Freeman provides a recognisable background of family life and the process of growing up in this well written and enthralling tale about a girl worried about being &#x2018;average&#x2019;. The experience of shoplifting makes Ruby feel &#x2018;eight feet tall&#x2019;, and she likens it to being in a fairground queue &#x2018;for the biggest, scariest ride there is&#x2019;: the morning after, she experiences a &#x2018;shoplifting hangover&#x2019;. Shop assistants and managers are consistently portrayed as stupid or unpleasant, selling &#x2018;over-priced rubbish&#x2019; which goes for a lot less in the charity shop. In a situation where The X Factor is a recurring reference point, Ruby relishes her sudden celebrity as &#x2018;Robyn Hood&#x2019;, and resents the attempts that are made to steal her &#x2018;brand&#x2019;. Meanwhile, her gossipy school friends, Hanni and Amanda, are amazed at her developing relationship with Noah, apparently a &#x2018;computer geek&#x2019; who ultimately demonstrates a nobility which enthrals Ruby.
Young readers will need a firm moral compass to negotiate the exhilarating scenes of shoplifting (which include a vir tual instruction manual) and the alluring description of celebrity, before Nemesis strikes. Ruby&#x2019;s actions are always understandable and explained in her point-of-view narrative and the extracts from her blog. Nevertheless, she is well named &#x2013; this is a gem of a novel which should appeal to mature readers of all ages (apart, that is, from members of the retail trade).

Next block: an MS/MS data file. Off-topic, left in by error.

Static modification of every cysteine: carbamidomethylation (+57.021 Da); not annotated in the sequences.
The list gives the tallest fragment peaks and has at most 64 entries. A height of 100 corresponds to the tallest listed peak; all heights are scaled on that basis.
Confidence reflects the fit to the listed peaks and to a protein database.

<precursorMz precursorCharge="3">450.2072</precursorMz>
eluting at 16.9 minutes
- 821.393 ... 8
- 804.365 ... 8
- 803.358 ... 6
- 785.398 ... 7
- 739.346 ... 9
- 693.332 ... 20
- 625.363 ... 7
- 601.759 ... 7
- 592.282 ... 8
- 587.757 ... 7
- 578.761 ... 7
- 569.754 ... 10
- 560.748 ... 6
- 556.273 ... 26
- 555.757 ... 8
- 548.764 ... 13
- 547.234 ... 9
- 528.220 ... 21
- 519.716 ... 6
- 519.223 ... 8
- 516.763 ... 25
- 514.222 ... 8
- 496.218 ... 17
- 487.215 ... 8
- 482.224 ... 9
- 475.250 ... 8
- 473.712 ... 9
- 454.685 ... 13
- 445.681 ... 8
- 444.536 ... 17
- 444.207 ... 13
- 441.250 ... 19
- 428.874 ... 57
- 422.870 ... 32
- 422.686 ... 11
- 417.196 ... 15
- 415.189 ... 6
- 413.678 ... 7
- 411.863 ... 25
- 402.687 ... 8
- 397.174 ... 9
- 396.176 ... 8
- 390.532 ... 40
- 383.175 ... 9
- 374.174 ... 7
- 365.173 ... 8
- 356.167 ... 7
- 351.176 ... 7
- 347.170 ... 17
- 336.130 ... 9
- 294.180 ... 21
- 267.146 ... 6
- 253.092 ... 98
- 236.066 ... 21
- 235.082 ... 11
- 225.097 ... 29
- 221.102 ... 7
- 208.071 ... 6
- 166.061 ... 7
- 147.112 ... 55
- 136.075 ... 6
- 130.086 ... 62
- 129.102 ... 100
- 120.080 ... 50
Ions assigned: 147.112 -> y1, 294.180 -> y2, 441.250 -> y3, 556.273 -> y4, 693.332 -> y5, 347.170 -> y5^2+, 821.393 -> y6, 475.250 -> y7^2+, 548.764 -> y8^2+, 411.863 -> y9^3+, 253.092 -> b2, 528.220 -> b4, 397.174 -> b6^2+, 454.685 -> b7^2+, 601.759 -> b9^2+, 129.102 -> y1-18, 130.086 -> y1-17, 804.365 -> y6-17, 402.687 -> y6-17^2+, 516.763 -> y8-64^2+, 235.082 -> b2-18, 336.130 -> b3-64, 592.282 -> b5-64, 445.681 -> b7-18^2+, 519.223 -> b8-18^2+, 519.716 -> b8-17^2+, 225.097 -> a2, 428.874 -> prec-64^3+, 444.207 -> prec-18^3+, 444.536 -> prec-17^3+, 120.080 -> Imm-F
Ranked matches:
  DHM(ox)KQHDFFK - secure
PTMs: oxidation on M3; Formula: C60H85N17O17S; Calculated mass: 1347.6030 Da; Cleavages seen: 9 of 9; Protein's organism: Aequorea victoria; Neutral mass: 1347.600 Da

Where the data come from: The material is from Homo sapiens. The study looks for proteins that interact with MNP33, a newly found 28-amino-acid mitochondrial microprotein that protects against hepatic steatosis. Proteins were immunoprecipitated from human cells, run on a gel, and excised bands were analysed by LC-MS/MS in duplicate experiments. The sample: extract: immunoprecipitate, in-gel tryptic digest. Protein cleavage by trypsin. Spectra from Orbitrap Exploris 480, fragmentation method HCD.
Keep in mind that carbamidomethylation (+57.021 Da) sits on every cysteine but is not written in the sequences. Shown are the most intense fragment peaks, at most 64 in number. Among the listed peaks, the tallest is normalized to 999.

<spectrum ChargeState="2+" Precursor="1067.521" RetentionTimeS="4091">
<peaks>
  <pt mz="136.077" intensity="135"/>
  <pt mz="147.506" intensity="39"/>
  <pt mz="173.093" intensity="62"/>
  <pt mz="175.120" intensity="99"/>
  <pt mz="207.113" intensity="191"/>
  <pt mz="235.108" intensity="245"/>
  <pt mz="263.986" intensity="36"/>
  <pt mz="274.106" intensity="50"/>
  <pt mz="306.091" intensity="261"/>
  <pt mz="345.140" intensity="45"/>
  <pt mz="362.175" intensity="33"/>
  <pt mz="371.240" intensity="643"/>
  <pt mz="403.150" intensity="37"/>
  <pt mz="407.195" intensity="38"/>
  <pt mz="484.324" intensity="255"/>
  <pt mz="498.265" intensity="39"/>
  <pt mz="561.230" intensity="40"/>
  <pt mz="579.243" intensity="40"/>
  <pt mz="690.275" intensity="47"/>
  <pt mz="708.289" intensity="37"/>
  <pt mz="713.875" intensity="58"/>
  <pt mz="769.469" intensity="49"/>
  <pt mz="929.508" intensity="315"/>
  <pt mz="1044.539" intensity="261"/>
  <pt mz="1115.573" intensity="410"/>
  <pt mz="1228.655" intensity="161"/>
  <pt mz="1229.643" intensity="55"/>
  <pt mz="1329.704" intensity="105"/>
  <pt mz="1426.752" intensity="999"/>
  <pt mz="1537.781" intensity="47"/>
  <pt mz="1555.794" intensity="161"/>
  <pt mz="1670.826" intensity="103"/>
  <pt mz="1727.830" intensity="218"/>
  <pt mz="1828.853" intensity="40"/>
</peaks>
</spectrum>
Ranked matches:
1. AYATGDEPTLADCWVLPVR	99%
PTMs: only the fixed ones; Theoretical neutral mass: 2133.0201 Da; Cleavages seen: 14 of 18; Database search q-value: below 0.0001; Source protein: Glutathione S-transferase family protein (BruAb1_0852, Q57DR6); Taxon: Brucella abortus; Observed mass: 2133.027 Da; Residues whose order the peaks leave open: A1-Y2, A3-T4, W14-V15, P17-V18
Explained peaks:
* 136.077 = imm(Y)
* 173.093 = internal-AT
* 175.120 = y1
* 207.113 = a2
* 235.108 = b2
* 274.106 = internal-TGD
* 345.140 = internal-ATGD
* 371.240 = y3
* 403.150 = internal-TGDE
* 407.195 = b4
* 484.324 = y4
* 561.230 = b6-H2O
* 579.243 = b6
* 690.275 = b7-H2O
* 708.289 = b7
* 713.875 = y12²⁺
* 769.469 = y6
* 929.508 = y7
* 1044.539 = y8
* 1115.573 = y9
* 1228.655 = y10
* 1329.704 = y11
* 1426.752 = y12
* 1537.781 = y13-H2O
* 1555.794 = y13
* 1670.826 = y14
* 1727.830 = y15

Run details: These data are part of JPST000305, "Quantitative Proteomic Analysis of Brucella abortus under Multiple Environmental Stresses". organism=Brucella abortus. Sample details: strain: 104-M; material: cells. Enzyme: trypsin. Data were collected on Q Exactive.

RT Being Billy HHHHH
Phil Earle, Penguin, 272pp, 978 0 14 133135 5, &#xA3;6.99 pbk
On the face of it Phil Earle has created a very unsympathetic character right from the onset. Billy may be in care and we want to feel sorry for him, but that&#x2019;s exactly what he doesn&#x2019;t want. No, Billy wants us to see him as a
32 Books for Keeps No.186 January 2011
street-savvy hard case, an angry lifer in care, who only has regard and love for his twin siblings, in the same institution with him; the rest of you can take a jump, especially authority figures and his mum, the lush.
Then a new girl in class enters the scene and Billy&#x2019;s life as he wants it starts to unravel, his carapace begins to shred. What finally emerges is a very different Billy, whom we can start to like and who is beginning to be more honest with himself and his emotions and far easier on those around him, who respond accordingly.
Earle has used his own experiences to create a ver y convincing main character and narrator in Billy and handles the roller coaster ride with subtlety and honesty. Supporting characters are also convincing and one can&#x2019;t help but feel empathy both with the mother and Billy&#x2019;s sworn enemy the Care Home Leader, The Colonel.
A cosy read it isn&#x2019;t. An accomplished debut novel it is! Also worth pushing under the nose of anyone with an interest in pastoral care or associated social issues.
DB iBoy HHH
Kevin Brooks, Penguin, 304pp, 978 0 14 132610 8, &#xA3;6.99 pbk